Irish betting operator Paddy Power has admitted it was the victim of a cyber-attack in which digital thieves made off with the personal data of nearly 650k customers. The data breach occurred four years ago, yet the first mention Paddy players heard of the incident came via a statement Paddy issued on Thursday.
Paddy insisted that “no financial information or customer passwords” had been accessed during the breach and that a “full investigation” had failed to produce any evidence that customer accounts had been “adversely impacted.” The breach affects only those players who held accounts with Paddy in 2010, so anyone who opened a Paddy account in later years is off the hook.
The hackers reportedly gained access to customer names, usernames, addresses (physical and email), phone numbers, dates of birth and security prompt questions and answers. Most (461k) of the affected customers were in the UK, with another 121k in Ireland and 67k international accounts. Customers have been advised to review their data with other sites, particularly if they use similar security prompts.
Paddy had been aware of the breach back in 2010 but chose not to inform punters after a “detailed investigation” determined that no customer financial data had been “put at risk.” In May of this year, Paddy learned that an individual in Canada had possession of a historical customer database. On July 7, with the help of the Ontario Provincial Police, Paddy obtained the individual’s IT assets, deleted the relevant files and scanned the individual’s bank records to check for evidence of shenanigans.
Paddy’s online managing director Peter O’Donovan said the company took its data guarding responsibilities “extremely seriously” and was “very confident” in the robustness of Paddy’s current security systems and processes. While the brouhaha earned Paddy a lot of negative press, investors didn’t seem all that bothered as the share price posted a modest gain in Thursday’s trading.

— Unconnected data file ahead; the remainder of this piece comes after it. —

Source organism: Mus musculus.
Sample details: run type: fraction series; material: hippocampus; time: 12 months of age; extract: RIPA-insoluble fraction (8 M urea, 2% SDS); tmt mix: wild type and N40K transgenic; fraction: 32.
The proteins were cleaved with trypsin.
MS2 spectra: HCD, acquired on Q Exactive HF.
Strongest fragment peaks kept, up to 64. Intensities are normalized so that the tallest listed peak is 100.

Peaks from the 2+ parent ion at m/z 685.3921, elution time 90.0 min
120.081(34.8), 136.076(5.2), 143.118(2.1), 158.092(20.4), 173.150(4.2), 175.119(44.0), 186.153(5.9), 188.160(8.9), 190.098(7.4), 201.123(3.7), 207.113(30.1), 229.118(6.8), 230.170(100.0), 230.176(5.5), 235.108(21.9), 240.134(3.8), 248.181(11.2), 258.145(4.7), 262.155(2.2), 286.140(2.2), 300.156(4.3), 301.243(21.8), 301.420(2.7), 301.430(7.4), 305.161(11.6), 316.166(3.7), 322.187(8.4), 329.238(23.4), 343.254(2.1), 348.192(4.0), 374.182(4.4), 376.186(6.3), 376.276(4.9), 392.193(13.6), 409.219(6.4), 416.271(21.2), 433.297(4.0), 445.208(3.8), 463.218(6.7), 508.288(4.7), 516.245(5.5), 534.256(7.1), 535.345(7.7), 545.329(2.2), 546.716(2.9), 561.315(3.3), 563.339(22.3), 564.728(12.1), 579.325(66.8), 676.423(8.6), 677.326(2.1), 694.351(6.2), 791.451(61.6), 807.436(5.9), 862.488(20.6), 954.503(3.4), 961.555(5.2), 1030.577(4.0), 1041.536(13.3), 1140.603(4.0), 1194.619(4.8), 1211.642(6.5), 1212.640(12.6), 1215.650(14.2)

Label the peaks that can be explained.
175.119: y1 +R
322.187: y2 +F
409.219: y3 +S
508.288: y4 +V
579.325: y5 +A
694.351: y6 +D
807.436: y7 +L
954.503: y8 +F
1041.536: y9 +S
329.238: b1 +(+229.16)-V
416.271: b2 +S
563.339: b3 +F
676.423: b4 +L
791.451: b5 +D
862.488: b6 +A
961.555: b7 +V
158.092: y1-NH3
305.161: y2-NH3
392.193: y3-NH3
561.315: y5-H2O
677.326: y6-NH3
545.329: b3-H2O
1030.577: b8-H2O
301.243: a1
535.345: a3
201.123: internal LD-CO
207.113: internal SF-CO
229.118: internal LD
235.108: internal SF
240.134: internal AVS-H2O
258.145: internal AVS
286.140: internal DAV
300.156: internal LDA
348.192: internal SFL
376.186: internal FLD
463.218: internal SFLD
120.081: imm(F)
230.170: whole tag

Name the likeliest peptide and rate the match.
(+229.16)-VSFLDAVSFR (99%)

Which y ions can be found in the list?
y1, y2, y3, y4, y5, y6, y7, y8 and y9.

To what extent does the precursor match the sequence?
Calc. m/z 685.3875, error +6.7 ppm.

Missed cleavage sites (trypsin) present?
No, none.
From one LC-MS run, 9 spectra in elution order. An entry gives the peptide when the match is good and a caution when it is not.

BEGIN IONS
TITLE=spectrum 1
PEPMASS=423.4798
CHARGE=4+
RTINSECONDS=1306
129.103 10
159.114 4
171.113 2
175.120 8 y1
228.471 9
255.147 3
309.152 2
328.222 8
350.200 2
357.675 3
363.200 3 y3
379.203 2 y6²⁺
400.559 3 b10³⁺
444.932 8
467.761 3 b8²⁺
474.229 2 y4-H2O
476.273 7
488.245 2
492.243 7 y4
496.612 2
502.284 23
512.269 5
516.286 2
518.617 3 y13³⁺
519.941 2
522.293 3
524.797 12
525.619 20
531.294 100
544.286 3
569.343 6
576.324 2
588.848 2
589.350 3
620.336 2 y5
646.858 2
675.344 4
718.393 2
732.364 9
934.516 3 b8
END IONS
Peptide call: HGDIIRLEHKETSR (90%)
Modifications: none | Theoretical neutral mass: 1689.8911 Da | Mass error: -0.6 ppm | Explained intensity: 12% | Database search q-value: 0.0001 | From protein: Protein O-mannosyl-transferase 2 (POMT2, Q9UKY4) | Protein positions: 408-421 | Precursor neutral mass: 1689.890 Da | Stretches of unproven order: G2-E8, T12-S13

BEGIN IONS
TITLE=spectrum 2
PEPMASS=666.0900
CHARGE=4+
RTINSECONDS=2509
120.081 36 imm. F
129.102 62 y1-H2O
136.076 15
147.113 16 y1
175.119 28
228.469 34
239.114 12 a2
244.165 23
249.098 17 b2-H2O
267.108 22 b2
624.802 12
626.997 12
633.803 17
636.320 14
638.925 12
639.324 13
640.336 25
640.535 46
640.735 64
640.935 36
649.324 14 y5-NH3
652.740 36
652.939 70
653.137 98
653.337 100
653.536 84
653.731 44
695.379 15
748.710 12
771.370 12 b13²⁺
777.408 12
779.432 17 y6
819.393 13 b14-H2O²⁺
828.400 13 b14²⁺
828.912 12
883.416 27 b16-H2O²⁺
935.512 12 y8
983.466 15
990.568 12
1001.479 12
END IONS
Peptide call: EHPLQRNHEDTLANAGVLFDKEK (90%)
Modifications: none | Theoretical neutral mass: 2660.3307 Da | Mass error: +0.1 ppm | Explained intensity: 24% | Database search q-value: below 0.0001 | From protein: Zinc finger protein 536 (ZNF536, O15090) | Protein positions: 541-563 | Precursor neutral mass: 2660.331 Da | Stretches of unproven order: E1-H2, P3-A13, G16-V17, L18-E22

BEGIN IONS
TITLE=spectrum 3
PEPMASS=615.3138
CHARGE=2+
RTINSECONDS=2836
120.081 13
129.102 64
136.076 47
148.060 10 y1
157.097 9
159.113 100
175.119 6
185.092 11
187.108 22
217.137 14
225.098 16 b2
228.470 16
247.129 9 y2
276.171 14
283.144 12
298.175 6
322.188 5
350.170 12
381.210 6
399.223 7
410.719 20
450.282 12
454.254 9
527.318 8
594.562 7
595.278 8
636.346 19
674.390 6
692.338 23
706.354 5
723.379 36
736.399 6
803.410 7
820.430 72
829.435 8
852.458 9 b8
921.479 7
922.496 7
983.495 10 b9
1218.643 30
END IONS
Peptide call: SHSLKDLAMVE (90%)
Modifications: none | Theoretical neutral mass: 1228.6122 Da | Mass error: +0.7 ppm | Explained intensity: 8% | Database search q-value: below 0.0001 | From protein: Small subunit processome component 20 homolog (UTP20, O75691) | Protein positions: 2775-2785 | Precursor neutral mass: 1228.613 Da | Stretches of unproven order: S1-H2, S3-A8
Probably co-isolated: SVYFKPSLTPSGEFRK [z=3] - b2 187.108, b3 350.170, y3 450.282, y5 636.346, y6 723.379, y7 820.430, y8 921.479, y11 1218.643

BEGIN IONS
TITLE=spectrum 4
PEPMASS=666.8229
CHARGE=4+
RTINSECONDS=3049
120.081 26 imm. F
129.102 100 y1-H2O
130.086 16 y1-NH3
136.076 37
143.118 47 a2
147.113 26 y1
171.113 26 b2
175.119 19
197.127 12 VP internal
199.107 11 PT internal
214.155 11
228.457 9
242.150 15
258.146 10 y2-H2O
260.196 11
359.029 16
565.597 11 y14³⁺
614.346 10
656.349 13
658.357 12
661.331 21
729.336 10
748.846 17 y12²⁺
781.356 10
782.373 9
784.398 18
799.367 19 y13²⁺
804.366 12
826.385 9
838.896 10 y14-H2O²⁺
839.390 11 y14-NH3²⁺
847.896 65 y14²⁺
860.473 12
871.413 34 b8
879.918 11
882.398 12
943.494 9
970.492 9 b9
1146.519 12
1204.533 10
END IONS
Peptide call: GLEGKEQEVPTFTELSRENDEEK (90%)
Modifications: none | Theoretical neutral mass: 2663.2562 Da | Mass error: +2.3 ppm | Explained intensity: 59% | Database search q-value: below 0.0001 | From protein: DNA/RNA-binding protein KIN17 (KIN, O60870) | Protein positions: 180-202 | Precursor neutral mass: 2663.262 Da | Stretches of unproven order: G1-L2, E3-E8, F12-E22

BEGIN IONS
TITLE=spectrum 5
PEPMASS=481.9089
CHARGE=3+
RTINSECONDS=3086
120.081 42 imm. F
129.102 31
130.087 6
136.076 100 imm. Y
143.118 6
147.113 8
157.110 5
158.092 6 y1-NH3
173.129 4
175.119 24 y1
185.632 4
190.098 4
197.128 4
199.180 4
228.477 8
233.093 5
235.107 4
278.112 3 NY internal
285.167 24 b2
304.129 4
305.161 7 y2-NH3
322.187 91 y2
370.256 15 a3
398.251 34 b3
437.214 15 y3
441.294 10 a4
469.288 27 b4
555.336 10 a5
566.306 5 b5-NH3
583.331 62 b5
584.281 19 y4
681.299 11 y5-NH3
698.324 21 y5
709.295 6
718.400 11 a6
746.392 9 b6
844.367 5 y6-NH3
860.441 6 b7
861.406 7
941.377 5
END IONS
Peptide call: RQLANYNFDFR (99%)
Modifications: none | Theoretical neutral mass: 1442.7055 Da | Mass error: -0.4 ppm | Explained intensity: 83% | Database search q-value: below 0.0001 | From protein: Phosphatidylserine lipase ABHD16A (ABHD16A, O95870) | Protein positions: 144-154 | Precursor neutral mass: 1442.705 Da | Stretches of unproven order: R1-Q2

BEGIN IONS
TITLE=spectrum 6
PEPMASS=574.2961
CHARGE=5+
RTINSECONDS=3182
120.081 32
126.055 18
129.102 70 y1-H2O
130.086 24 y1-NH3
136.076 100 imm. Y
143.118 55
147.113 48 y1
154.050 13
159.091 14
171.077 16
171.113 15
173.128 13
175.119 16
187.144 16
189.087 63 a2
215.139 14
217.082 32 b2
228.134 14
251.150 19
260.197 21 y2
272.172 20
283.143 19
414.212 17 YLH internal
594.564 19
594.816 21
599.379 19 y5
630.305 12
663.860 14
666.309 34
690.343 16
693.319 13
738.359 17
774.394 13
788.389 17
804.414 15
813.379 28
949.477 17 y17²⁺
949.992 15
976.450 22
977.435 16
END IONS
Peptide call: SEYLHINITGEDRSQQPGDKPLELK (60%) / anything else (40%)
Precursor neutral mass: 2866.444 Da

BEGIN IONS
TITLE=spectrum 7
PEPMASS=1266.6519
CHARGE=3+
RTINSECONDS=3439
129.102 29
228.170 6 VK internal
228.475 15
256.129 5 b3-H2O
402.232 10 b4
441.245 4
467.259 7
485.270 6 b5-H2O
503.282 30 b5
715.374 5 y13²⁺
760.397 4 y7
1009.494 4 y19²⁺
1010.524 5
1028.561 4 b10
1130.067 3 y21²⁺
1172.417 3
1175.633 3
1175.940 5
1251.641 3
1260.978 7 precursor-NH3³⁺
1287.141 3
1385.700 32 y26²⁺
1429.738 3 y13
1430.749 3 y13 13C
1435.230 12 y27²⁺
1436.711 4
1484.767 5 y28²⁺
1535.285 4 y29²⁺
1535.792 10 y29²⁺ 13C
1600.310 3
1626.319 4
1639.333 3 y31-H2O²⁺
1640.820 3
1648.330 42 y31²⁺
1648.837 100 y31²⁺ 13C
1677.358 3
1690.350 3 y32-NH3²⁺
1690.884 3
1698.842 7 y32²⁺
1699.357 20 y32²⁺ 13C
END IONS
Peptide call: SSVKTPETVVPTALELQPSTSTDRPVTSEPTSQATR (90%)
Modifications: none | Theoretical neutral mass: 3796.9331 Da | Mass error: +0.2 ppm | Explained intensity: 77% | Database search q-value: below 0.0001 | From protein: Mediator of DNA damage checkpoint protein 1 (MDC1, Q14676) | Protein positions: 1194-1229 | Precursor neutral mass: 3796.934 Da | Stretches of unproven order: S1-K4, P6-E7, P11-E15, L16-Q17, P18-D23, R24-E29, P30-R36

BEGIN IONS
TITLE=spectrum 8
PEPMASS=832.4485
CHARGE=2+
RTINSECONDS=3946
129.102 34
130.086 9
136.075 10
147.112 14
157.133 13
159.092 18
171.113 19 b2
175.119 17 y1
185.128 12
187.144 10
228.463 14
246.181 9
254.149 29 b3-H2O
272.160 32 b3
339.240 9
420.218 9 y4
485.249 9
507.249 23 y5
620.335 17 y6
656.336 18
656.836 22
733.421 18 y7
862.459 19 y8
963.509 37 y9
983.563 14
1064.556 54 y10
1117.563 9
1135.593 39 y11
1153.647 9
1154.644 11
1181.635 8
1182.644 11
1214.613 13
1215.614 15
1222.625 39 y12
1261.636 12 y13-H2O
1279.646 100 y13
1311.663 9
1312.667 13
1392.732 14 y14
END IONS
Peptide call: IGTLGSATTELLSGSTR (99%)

Meanwhile, Paddy’s name surfaced earlier this week in a somewhat bizarre report by Numis analysts, who suggested Paddy should merge with UK bookies William Hill. The marriage would seem an odd one, given that the companies engaged in a public feud earlier this year over the issue of curbing the number of new betting shops on UK high streets. Paddy’s retail boss Andy McCue went as far as to characterize Hills’ support of curbs as an “anti-competitive diversion” designed to frustrate Paddy’s desire to increase its UK retail footprint, which is currently one-tenth the size of Hills’ retail operations.
The looming imposition of the UK’s 15% point of consumption tax is expected to produce extra pressure on industry laggards to consolidate, but it’s hard to see why these two firms should feel any greater urge to rush to the altar. While Numis argues that the two businesses would complement each other well, the merger suggestion seems more inspired by the fact that some wag decided the combined entities could name themselves Will Power. Oh, such a larf…